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Over fifty years ago there existed at Harvard a voluntary military organization among the two upper classes known as the Harvard Washington Corps. It was descended from an undergraduate military company of revolutionary times called the Marti Mercutian Band and was organized in 1811. Any senior or junior at least five feet, five inches in height could belong to it.
The corps was organized as a militia company with a captain, a lieutenant, and ensign, four sergeants, and a corporal to each section. There were regular drills, parades and reviews, the two gala occasions of the year being an annual visit to Medford to visit Governor Brooks of revolutionary fame, whom the corps made its hero and a visit to Boston where the father of a member of the corps entertained it at dinner. Two other events of great importance were the annual election of officers and the ceremonious installment which took place in the old Parker Hotel on Brighton street near Harvard square.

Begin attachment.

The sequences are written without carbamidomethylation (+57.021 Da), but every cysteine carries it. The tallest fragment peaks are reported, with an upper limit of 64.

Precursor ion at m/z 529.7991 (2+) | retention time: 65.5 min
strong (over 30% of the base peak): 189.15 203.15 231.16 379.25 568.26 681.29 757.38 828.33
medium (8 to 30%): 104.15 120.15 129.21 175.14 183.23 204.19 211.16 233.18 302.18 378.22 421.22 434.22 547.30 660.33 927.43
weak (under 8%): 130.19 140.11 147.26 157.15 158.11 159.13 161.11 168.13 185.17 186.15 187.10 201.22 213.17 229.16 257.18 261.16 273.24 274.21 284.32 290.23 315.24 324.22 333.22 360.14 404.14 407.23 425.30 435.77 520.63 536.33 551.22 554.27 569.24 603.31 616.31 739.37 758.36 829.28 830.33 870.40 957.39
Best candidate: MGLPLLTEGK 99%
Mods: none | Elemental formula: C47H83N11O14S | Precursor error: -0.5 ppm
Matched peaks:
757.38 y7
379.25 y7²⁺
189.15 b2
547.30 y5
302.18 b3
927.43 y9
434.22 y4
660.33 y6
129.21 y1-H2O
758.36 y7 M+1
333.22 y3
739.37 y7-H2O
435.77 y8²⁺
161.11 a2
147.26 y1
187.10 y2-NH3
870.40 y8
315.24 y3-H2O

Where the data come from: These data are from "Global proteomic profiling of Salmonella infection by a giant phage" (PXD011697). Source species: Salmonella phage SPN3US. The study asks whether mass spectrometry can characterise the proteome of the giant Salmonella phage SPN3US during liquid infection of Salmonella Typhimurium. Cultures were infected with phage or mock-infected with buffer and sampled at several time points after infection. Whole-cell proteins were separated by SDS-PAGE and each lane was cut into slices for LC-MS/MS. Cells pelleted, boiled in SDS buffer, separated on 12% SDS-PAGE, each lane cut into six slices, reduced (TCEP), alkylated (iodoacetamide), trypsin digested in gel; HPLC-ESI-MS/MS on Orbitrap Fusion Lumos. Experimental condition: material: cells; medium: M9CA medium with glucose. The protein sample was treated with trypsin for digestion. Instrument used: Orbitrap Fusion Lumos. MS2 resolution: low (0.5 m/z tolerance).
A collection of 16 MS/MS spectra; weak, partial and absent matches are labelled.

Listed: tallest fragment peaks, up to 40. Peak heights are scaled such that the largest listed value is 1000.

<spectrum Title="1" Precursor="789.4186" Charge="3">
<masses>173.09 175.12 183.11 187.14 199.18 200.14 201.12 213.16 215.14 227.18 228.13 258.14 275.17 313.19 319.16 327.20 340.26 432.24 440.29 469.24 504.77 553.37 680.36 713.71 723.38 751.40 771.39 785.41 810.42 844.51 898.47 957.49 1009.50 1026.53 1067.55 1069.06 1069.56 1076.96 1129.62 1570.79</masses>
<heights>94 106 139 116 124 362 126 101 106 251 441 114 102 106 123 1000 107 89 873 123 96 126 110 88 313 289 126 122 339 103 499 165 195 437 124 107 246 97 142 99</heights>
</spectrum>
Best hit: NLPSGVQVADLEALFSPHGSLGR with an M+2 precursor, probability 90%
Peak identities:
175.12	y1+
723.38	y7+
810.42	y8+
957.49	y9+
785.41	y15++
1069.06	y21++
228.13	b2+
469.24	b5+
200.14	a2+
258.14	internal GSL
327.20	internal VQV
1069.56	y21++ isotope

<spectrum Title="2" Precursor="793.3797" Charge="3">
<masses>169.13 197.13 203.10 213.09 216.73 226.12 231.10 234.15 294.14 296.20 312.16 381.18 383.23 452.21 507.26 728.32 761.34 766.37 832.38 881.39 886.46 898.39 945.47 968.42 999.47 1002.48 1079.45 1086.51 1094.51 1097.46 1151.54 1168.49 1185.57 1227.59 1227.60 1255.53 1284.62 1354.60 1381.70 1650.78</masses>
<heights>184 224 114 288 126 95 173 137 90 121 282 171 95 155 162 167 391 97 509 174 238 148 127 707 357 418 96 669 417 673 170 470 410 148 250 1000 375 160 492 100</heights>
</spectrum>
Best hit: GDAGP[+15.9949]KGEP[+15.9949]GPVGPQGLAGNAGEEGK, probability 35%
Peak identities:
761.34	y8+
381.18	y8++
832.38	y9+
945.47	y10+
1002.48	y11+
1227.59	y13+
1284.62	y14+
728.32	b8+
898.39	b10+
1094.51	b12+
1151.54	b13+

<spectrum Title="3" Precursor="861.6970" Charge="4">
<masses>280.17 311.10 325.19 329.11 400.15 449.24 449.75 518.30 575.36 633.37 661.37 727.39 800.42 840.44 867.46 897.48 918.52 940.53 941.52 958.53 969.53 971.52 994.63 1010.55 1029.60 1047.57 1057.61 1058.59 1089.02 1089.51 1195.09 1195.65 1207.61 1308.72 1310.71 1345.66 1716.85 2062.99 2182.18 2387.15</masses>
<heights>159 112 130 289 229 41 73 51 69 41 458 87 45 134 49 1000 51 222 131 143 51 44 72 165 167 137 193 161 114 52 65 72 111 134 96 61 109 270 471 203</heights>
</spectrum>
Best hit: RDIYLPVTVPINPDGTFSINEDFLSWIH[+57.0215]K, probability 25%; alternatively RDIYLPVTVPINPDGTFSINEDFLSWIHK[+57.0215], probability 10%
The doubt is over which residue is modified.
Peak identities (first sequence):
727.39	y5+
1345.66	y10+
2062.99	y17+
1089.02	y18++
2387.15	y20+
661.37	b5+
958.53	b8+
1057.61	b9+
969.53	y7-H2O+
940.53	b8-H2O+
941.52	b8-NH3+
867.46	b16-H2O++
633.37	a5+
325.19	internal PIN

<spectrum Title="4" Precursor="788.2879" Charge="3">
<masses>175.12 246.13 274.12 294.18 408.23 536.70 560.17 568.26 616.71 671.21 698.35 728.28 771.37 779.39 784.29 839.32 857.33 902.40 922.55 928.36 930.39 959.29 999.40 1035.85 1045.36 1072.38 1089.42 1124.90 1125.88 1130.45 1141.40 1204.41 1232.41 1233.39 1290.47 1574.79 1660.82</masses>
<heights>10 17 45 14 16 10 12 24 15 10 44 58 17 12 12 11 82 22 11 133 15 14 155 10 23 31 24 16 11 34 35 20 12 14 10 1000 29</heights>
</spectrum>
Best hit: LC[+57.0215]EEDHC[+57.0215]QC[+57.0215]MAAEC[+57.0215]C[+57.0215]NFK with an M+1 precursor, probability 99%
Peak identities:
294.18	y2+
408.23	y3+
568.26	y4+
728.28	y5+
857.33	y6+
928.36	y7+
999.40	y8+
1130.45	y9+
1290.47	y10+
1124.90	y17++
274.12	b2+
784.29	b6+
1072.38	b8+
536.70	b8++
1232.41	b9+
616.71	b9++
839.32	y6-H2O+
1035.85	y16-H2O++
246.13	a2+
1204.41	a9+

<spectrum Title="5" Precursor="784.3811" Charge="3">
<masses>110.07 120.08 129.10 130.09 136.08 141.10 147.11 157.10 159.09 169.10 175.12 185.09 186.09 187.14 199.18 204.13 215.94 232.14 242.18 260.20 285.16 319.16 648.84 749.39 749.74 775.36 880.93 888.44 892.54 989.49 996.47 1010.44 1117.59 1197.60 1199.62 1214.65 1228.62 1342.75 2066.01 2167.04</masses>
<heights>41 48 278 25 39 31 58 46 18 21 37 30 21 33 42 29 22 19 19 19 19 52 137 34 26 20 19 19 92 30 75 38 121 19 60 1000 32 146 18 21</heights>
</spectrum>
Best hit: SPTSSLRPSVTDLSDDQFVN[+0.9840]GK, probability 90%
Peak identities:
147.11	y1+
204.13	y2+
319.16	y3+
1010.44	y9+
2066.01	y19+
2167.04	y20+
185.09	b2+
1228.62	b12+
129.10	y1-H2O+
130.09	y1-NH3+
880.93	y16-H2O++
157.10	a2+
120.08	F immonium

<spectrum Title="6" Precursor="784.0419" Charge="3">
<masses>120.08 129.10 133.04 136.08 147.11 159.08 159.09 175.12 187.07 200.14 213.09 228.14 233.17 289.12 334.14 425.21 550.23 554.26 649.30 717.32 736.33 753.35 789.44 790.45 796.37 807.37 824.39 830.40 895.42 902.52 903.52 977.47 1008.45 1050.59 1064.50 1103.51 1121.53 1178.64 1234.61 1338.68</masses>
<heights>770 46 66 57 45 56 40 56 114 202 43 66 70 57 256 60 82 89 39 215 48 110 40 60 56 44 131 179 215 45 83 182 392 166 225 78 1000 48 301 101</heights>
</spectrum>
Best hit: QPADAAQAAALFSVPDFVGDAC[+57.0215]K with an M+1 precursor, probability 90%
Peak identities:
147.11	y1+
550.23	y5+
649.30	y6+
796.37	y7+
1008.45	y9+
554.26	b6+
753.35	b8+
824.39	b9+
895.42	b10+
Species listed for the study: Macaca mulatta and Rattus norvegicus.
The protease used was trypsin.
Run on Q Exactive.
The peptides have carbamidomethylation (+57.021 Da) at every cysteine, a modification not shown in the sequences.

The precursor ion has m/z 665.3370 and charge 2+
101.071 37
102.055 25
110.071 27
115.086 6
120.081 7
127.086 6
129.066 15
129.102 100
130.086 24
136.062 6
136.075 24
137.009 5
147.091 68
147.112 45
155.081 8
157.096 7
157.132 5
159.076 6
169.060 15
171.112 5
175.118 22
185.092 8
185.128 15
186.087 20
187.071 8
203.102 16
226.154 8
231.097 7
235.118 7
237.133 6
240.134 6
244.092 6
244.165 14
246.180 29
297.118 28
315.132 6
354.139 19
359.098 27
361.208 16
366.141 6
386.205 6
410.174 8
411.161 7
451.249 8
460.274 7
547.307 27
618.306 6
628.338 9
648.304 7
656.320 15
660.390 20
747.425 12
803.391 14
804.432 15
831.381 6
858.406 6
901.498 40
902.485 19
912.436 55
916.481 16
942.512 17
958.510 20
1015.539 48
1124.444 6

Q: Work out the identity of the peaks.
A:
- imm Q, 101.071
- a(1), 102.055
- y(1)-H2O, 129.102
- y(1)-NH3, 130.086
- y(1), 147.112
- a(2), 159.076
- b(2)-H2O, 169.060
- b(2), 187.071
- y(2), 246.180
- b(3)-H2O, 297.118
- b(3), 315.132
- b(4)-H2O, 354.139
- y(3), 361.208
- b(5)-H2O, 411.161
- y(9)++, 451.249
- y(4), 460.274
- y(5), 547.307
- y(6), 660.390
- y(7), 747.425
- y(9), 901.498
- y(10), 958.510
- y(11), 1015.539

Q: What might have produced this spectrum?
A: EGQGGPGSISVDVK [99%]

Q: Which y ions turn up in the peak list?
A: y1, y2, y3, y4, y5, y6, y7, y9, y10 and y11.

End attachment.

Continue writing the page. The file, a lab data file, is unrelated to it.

The drilling was done on Cambridge common which was then an open space and had but one obstruction, a sign-board in the centre with a gilt eagle and the inscription "Concord Turnpike." The arms were furnished by the state authorities.
The Washington Corps enjoyed its greatest prosperity about 1833 when George Peabody was captain. It was then reorganized as a battalion instead of a company and lasted until 1834, when it was suppressed on account of participation by many of its members in the "Great Rebellion" of that year. The corps is said to have been of great value at a time when there was no gymnasium for the students, and a few who remember the days of its glory maintain that it furnished far better exercise than the present athletic contests.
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